By Dan Ridley-Ellis and Marlene Cramer
Most people think about wood as an abundant, renewable material – and, as long as we replant, the more we use the more we save the planet.
As a wood scientist, who reads about growing wood consumption, examples of poor forest management and wasteful timber use everyday, I am getting quite the opposite impression.
Recently, an interesting article, “Seeing the wood in the forests”, by Lauri Hetemäki, Marc Palahí and Robert Nasi has been published by the European Forest Institute. It puts these two views into perspective by capturing the big picture of global timber consumption.
The report focusses on the urgent need to change the current economic model to a more sustainable, circular economy. It describes timber as a key resource for this transition – since it is linked to forests as an ecosystem on the one hand, and makes an environmental friendly material for various purposes on the other.
“Wood, the most versatile renewable material on earth, will play a key role [in the transition towards a circular bioeconomy]”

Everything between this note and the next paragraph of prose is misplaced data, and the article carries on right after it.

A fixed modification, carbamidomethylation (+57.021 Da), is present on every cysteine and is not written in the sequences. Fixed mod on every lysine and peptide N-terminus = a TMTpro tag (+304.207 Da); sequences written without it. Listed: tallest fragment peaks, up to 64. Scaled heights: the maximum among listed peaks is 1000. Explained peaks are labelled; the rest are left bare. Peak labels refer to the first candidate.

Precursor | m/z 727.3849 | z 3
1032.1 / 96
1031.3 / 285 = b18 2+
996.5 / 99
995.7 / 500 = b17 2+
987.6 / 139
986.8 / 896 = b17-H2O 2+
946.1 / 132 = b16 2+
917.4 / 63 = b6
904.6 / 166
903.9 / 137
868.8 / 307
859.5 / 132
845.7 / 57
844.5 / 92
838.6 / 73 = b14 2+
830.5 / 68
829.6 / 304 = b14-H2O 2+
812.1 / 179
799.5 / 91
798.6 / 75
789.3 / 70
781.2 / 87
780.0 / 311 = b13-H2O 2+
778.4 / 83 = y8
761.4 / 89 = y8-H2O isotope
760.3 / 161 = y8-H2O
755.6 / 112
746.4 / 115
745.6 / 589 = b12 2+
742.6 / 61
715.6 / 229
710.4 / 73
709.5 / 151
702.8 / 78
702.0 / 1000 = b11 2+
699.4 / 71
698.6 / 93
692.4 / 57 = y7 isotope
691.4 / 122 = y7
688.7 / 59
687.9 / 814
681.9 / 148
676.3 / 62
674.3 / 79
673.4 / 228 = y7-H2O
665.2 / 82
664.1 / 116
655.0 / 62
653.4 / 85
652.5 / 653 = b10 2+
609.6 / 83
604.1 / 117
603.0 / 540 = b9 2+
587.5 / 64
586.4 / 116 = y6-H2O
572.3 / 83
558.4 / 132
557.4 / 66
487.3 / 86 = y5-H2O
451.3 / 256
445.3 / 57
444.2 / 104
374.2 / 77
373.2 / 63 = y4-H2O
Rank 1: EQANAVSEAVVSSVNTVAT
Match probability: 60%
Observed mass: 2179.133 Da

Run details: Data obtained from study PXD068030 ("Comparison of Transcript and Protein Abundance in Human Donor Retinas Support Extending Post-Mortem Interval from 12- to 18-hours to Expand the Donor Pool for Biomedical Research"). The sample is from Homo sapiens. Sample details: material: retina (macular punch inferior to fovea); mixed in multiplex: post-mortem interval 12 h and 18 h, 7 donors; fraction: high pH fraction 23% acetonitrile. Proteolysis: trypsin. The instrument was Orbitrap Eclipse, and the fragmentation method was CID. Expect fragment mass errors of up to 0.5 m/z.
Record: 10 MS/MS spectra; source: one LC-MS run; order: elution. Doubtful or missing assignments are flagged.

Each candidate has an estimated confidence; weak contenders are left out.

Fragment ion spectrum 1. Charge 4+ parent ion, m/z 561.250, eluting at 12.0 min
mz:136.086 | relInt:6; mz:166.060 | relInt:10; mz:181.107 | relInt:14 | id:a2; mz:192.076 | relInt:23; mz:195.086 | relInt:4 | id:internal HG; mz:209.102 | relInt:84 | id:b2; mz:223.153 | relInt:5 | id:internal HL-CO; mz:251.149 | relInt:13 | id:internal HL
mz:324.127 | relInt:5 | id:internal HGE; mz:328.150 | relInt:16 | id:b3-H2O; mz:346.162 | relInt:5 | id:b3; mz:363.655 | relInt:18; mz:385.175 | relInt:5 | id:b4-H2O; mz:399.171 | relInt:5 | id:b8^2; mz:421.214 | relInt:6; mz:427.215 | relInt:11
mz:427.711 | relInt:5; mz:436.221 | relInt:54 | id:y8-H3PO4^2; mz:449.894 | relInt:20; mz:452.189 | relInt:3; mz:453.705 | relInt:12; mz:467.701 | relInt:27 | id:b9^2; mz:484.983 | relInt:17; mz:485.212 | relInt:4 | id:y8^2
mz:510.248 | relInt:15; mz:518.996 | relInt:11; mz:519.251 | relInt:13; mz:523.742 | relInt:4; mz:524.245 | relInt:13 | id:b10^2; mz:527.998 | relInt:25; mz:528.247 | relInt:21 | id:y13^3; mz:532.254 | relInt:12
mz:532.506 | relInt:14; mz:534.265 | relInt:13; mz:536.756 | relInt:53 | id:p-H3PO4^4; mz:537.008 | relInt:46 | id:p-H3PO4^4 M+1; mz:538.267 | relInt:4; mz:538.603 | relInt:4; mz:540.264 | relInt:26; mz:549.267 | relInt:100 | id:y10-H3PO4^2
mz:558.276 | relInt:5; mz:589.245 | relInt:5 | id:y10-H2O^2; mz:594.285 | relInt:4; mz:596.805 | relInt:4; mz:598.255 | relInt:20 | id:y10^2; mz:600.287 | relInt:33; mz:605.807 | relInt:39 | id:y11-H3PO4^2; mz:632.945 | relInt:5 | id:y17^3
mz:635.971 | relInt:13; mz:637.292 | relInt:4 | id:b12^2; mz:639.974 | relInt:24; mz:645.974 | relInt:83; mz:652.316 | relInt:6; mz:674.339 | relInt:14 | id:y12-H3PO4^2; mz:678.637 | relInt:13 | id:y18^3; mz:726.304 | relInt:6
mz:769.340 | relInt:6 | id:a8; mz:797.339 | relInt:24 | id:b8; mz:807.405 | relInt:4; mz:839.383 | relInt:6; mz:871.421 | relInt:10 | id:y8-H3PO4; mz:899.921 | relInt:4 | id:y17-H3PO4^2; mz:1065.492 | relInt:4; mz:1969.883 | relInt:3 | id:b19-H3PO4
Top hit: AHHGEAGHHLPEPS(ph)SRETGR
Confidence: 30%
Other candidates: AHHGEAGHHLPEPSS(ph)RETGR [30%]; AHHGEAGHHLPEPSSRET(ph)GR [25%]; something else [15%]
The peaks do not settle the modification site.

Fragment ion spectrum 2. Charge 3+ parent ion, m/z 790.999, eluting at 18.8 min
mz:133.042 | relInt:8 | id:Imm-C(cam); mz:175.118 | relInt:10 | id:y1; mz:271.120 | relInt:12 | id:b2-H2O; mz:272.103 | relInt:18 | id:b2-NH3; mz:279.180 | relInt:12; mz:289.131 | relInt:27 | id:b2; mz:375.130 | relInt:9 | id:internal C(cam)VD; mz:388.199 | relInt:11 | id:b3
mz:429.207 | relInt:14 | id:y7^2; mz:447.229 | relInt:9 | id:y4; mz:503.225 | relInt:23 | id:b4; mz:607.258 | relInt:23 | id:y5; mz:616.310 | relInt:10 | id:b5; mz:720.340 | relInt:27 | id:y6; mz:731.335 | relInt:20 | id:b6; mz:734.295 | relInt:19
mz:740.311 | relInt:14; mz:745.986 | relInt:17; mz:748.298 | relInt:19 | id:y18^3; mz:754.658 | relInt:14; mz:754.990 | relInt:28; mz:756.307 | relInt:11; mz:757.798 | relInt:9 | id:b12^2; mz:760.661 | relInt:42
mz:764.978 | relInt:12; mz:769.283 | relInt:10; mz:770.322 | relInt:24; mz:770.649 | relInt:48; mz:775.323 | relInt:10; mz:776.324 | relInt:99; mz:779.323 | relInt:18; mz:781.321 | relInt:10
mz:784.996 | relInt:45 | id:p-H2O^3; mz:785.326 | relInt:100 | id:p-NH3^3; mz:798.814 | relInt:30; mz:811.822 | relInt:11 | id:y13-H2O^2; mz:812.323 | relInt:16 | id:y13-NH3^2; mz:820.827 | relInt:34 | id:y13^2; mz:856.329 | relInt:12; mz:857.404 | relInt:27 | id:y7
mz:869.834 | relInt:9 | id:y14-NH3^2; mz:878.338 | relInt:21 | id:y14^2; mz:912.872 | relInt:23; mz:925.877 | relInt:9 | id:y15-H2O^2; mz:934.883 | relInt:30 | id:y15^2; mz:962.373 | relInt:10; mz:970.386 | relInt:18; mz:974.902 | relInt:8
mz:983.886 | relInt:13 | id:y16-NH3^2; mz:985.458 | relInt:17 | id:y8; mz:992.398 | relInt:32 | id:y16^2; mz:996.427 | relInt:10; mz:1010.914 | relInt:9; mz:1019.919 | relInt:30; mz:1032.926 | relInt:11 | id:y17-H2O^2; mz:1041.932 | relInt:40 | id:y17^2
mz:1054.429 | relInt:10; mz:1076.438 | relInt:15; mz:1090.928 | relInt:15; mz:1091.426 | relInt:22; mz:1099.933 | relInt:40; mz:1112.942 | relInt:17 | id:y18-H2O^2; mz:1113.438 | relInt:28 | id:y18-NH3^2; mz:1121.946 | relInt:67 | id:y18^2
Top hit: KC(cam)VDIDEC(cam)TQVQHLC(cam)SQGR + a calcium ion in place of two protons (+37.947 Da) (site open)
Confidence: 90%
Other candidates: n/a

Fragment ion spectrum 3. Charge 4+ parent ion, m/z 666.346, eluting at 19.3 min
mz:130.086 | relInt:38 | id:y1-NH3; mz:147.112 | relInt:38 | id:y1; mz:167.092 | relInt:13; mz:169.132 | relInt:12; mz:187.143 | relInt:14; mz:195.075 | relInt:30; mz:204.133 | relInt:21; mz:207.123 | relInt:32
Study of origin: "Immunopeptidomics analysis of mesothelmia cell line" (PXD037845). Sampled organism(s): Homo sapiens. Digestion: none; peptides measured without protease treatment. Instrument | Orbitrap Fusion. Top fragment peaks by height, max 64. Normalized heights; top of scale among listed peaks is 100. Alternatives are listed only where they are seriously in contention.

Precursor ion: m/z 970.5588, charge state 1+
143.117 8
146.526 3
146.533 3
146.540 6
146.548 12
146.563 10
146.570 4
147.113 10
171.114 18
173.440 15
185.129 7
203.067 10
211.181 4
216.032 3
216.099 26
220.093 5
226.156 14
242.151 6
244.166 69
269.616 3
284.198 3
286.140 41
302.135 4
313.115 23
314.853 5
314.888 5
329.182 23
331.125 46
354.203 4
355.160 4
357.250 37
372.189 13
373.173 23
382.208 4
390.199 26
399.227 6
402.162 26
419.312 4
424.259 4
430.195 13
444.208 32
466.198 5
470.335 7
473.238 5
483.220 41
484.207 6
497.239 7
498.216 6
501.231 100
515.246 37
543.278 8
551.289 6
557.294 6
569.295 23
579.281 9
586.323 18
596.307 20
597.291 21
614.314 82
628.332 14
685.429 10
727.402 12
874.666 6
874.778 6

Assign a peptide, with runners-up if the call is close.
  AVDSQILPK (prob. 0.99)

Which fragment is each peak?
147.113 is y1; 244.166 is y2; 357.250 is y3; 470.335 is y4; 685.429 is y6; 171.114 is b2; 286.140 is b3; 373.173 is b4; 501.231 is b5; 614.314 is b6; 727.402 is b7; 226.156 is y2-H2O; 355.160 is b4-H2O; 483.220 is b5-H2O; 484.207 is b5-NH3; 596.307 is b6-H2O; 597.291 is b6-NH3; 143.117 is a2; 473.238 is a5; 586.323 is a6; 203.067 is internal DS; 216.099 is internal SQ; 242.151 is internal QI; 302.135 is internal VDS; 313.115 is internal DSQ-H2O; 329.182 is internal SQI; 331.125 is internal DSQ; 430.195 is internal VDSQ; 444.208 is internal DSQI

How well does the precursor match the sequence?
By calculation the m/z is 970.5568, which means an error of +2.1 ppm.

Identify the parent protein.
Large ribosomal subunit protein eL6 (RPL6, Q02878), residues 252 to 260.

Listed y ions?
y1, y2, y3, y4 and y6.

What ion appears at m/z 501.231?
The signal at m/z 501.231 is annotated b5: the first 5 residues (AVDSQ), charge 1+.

“However, it is important to emphasise that the most immediate means for a sustainable future is reducing consumption.”Seeing the wood in the forests, page 3
The main goal of the publication is to highlight developments and likely future trends in the global timber consumption, and to give perspective and recommendations on how to ensure the sustainability of our future wood use. The report gives a global overview of these topics, but I was interested to reflect on how the UK fits into the picture.
Roundwood production and demand
“Given the world population and middle-income class growth, and the need to replace fossil and non-renewable raw materials, products and energy, it is important to assess to what extent wood could provide more sustainable alternative.”Seeing the wood in the forests, page 4
The report states that the global roundwood production had been steadily increasing between 1961 and 1990, then reached a period of stagnation, and then started slowly growing again in 2010. However, between 1990 and 2018 the overall gain in production was only 10%.